Internet Resources for Doing Business Journalism in China

This is a post about my presentation at Financial Media Institute 2011, held by Hong Kong Baptist University’s journalism school last month. You may find the slides and my talking points below.

Imagine you just got an assignment from your editor on a business story. However you found the internet is down. You are disconnected from the internet. What would you do?

The students in the Financial Media Institute 2011 has obviously never really thought of this question – they suggested different ways including calling for help, going out of the house, etc. But getting connected is the ultimate solution.

That makes sense, and here is the point: internet resource is already part of the daily work of journalists and editors. The question is how to be better equipped, so that reporters can get the stories done more efficiently and vividly. Some steps are FYI. Remember that technology updates just too fast that this post might be outdate just 30 days later.

1. FIND DATA

It is always too late to find the relevant data when you need it. So keep the important databases in your bookmark, and review them from now and then. To get you started with some of the most-used databases and directories in HK and China, try these (thanks to Irene Jay Liu for introducing some of them to me):

–          Hong Kong’s Census and Statistics Department is a one-stop shop for government statistics on economic indicators, demographics, health, labor, and many other areas.

–          Hong Kong Exchange: Warehouse of information for companies listed in Hong Kong, including interim and annual reports, and required disclosures such as acquisitions of more than 15 per cent of a company, change of senior executives.

–          Webb-site: An independent website that tracks HK company disclosures, news and other events. A good place to start, but it is always good practice to check back with the original source.

2. FIND PEOPLE

Hong Kong enjoys the advantage of required information transparency, while China is more lacking behind with unpublicized data in most the sectors. However, even with HK’s public data, it is always suggested to double check the data before you use them in your story. And it is never a good idea to directly citing press release or any government reports, because you never know how the interpretations are made, and if any dark side of the story is faked or disguised.

So after you find more about the company that you are reporting, the next step is to figure out who are the power brokers. Here are some databases to start with:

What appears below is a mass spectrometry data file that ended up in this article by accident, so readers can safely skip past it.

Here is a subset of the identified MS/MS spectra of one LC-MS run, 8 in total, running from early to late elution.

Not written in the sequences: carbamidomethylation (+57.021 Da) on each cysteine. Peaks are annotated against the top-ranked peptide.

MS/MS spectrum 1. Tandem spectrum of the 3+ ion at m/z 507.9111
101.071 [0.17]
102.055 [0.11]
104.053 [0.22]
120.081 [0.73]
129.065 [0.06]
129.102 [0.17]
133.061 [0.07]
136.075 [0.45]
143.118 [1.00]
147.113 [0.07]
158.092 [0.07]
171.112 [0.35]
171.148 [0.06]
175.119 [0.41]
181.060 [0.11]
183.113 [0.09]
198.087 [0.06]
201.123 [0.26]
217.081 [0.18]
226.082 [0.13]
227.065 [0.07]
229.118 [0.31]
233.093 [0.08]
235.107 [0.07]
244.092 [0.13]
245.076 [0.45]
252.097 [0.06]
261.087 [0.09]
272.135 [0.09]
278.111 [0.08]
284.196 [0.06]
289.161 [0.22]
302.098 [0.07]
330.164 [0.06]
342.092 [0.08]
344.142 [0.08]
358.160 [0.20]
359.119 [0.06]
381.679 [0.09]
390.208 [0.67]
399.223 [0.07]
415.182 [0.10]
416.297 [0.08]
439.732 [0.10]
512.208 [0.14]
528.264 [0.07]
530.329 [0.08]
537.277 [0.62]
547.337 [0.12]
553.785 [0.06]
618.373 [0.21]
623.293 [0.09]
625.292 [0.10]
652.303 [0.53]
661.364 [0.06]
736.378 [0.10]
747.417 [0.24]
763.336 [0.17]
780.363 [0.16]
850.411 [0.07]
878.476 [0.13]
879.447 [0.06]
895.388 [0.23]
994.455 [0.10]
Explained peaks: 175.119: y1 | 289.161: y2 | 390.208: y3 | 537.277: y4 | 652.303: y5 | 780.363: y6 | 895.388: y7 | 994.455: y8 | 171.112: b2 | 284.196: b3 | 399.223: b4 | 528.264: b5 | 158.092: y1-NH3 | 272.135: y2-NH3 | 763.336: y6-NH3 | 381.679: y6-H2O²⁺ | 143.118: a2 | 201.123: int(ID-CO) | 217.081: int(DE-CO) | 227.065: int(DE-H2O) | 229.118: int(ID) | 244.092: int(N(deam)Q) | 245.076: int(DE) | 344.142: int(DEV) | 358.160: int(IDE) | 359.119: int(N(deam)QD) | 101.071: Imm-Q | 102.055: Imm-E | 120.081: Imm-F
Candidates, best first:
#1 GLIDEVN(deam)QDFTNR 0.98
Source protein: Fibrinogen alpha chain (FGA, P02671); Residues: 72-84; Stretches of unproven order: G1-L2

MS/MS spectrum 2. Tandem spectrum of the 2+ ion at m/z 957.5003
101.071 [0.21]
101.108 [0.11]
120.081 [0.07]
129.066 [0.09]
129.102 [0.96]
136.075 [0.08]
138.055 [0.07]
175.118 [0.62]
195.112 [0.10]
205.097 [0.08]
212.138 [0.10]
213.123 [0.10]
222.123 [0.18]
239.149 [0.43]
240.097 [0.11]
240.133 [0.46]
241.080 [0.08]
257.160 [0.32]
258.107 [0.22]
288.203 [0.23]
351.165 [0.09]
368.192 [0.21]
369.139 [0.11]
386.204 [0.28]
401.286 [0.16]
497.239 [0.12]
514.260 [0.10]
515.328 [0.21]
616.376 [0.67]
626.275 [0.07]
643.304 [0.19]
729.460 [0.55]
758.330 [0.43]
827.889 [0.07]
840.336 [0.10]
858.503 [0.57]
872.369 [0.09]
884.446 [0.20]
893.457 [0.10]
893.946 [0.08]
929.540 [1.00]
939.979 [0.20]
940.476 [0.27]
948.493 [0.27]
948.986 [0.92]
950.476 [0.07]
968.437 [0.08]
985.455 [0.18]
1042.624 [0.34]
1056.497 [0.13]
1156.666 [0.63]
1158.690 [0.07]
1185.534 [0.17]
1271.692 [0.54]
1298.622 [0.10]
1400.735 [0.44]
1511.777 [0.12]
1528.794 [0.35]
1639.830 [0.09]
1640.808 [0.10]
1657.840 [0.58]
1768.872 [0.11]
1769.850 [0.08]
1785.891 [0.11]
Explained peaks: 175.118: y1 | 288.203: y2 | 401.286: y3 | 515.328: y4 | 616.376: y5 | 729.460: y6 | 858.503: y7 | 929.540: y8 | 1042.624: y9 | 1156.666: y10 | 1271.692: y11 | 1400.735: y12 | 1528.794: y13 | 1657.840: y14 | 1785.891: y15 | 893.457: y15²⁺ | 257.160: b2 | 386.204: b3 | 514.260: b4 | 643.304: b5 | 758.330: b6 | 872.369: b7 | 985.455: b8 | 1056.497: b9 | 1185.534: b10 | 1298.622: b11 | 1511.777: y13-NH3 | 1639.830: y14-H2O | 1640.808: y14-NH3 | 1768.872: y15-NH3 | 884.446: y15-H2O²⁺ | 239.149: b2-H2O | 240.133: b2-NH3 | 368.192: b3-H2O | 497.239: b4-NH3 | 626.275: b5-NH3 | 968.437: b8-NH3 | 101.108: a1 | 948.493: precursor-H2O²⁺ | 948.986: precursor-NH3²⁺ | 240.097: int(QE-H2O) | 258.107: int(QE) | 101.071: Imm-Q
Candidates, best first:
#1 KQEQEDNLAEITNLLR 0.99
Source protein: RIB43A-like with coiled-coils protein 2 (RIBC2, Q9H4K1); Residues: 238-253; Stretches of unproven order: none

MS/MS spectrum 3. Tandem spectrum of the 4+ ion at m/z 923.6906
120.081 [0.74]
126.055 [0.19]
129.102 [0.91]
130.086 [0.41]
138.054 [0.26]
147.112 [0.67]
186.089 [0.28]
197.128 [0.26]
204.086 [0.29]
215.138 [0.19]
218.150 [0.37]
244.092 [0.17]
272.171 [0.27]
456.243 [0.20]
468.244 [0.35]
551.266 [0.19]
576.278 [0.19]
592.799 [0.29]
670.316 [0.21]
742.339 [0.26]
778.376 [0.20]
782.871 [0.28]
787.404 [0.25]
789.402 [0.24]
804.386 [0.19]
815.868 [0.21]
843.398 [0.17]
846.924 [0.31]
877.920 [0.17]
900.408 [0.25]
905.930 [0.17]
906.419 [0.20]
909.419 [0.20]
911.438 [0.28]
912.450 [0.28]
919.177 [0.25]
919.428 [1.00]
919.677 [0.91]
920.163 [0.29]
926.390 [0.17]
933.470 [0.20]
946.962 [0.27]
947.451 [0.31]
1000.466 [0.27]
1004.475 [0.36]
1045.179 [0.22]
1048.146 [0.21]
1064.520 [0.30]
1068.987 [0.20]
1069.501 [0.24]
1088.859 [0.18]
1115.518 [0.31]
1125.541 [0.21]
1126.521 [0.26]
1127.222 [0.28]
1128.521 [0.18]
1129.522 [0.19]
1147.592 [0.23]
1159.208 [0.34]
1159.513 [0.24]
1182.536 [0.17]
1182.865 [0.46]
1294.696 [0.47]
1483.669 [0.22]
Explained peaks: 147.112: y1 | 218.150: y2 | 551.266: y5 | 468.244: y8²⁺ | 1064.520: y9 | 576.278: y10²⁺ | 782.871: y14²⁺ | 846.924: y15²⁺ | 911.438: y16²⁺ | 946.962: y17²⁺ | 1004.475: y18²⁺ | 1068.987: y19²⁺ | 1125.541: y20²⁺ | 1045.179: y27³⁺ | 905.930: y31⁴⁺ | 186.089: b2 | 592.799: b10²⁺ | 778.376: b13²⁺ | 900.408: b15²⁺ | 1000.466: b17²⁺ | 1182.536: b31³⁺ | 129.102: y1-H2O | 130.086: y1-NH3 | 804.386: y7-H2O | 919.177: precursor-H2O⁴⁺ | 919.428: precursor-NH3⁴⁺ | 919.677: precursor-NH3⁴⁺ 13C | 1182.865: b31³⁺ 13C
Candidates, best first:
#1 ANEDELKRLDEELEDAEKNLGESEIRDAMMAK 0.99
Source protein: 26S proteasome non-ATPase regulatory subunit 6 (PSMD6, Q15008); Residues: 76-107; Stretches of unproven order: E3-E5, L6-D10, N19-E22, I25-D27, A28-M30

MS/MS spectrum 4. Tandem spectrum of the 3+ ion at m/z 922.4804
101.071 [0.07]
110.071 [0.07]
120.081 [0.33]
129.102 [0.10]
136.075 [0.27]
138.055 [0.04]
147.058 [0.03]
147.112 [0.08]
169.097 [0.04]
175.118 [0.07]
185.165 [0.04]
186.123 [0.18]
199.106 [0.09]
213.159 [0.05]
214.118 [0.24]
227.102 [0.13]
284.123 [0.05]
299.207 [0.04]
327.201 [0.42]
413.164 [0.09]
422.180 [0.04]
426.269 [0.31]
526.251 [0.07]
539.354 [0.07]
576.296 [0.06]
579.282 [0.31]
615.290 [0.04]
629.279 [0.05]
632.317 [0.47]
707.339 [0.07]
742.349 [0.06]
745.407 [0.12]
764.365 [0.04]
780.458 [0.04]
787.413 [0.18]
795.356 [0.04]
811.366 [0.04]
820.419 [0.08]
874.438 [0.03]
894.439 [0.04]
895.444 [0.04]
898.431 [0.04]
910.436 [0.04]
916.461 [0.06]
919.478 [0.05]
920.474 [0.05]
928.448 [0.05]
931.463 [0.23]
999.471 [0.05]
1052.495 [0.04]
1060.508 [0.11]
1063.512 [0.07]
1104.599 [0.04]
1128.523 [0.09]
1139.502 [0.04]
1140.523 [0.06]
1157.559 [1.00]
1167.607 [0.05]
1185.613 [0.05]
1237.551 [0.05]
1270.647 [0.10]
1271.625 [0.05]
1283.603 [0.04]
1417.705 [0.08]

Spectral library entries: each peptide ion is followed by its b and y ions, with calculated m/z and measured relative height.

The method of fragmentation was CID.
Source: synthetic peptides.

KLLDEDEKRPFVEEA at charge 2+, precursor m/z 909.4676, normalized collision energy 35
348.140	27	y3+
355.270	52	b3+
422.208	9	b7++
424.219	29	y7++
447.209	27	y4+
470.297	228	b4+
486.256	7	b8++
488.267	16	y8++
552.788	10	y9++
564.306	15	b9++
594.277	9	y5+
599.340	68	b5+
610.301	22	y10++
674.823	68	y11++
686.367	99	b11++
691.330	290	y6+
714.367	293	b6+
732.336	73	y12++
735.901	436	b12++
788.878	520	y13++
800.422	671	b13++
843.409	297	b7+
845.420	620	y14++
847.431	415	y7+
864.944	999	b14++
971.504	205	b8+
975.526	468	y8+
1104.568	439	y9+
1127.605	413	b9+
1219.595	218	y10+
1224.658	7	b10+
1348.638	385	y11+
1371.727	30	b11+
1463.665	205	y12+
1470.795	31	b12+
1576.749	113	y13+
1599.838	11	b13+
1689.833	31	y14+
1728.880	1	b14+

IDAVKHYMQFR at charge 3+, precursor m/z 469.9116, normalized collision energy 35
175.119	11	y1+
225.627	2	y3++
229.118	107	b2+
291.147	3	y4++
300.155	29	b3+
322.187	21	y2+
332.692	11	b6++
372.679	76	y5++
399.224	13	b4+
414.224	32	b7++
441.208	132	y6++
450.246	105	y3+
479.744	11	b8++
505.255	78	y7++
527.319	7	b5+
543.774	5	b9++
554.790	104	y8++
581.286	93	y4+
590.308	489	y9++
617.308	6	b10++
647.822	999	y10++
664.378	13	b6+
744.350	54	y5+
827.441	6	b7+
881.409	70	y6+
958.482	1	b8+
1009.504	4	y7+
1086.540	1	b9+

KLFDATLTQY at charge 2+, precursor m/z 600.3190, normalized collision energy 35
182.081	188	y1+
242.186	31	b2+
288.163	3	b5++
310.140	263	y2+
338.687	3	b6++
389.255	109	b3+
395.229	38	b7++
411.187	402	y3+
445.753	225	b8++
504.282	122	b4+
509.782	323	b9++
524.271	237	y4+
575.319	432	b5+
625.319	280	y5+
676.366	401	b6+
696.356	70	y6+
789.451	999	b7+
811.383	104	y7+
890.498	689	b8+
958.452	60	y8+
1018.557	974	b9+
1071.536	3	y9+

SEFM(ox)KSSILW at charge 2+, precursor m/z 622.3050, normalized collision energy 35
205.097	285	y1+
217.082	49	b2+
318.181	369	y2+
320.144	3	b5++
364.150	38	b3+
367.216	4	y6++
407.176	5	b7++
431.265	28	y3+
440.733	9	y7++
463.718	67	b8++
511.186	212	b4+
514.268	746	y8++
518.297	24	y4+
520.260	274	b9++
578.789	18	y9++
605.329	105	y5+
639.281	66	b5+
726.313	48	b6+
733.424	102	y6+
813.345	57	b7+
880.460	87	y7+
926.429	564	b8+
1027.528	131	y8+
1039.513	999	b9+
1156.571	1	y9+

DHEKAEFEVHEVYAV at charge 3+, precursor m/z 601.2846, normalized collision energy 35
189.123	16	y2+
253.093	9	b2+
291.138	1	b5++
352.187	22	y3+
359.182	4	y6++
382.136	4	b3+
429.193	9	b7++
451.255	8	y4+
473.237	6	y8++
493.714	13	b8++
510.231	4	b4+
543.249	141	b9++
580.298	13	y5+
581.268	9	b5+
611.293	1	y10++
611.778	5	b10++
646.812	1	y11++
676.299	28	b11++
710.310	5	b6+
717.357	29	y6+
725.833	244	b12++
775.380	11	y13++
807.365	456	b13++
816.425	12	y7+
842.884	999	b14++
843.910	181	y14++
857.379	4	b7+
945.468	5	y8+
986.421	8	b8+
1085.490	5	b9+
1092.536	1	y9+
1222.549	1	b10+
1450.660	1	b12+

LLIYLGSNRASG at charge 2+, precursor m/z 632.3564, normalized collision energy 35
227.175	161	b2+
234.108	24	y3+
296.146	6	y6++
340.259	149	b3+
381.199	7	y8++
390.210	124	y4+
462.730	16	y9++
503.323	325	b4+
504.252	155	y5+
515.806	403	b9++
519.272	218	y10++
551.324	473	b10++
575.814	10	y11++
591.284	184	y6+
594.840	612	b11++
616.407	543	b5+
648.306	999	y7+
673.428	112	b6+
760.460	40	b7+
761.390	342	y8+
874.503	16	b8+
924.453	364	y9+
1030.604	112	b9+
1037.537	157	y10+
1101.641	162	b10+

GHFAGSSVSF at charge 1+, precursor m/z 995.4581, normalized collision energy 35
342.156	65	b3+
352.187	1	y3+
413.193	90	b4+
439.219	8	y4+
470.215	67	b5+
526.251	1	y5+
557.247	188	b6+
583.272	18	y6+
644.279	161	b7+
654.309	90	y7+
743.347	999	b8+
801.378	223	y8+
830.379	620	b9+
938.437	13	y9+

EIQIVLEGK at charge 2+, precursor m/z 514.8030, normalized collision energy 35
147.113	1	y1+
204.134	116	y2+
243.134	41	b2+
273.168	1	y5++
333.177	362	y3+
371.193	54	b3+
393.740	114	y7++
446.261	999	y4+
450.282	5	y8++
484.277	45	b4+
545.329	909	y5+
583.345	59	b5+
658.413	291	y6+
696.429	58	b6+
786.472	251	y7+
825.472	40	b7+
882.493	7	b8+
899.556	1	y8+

–          Renlifang: a search engine to explore relationships in China, which automatically summarizes the Web for entities (such as people, locations and organizations) with a modest web presence. It has fancy visualization, but Microsoft also clearly knows its limitations, as said on its website:

The prototype currently only contains information extracted from 1 billion Chinese public Web pages, therefore it is possible that some information for people with a substantial Web presence is still missing in our index;

Some names and relationships could be incorrect, and the information may not be update-to-date;

Name disambiguation is still largely unsolved. Some people with popular/common names may find that their information has been mixed with other people of the same name;

Some of the summarization features are currently only available for people. We are currently working on these for other entities.

–          WhoRunsHK: an interactive project of the South China Morning Post that maps the connections among the most influential people and organisations in Hong Kong. You may check out this video how SCMP used this database to write up the story on Stanley Ho’s family saga. This project is not actively updated after Jan 2011, but still worth exploring.

–          GlobalExperts: this is where you can get someone to comment, a free online resource of opinion leaders who provide quick reactions and accurate analysis to journalists worldwide on complex political, social and religious issues and crises.

3. TELL BETTER STORIES

Now that assume you get the story already. What is the next? You may of course turn that into one 300-word quick business story, or one 8000-word feature story on all the dirty details. But what if your reader only have 10 minutes, and how can you present your key information that is easy to digest, and even attract another 10-min attention? Visualization is an easy way to start, and there are tons of free tools available.

–          Google Public Data Explorer makes large datasets easy to explore, visualize and communicate. As introduced by Google, “students, journalists, policy makers and everyone else can play with the tool to create visualizations of public data, link to them, or embed them in their own webpages”.

–          ManyEyes lets you upload data and visualize it using a wide variety of interesting displays: maps, word trees, tag clouds, tree maps, bubble charts, matrix charts, network diagrams, etc. Here you can check out the China-related data visualization.

–          Tableau Public (Windows only): Another free data visualization tool that help you create interactive visualizations and embed it in your website or share it. Here is an example story: China leads the world in renewable energy investment: They provide clear tutorial on how to use.

FINALLY: SHARPEN YOUR SKILLS

Non-stop self-education is the key in this information-overloaded, technology-savvy world. There are all sorts of self-learning sites, while IJNet is one of the best of them. And you should always stay with the community by being connected on social media, so that you will at least realize that you are out: once you realize that, don’t panic, just shout, get help and share ideas, finally you’ll come up with some great stories.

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